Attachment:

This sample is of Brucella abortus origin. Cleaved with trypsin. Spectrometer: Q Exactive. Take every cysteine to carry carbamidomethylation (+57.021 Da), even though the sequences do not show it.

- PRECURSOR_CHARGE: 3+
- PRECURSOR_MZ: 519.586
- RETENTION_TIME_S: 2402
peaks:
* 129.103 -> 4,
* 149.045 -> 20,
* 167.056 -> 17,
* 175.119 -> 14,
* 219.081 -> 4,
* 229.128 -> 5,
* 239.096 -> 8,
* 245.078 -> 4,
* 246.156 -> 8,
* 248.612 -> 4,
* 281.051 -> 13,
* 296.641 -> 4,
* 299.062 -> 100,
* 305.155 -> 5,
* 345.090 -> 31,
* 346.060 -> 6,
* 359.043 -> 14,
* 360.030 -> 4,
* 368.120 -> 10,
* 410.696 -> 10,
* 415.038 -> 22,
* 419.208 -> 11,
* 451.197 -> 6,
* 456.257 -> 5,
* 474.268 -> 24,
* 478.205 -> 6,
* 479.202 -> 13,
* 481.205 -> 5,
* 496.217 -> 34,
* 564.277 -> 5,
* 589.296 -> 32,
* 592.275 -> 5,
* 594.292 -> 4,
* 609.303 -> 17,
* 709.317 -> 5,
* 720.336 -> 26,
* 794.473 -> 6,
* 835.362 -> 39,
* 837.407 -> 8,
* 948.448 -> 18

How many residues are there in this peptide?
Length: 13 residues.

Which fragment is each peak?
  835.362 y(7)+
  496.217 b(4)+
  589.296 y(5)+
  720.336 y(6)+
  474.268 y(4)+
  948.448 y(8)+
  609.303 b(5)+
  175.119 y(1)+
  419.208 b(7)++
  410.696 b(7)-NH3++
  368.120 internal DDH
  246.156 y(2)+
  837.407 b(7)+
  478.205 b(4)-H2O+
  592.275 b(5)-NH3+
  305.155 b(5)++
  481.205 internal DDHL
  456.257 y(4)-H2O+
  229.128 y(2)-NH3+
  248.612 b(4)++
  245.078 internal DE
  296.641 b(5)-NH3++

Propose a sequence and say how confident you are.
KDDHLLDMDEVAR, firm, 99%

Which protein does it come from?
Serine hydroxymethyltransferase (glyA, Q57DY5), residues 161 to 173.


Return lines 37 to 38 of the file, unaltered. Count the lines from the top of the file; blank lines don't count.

* 592.275 -> 5,
* 594.292 -> 4,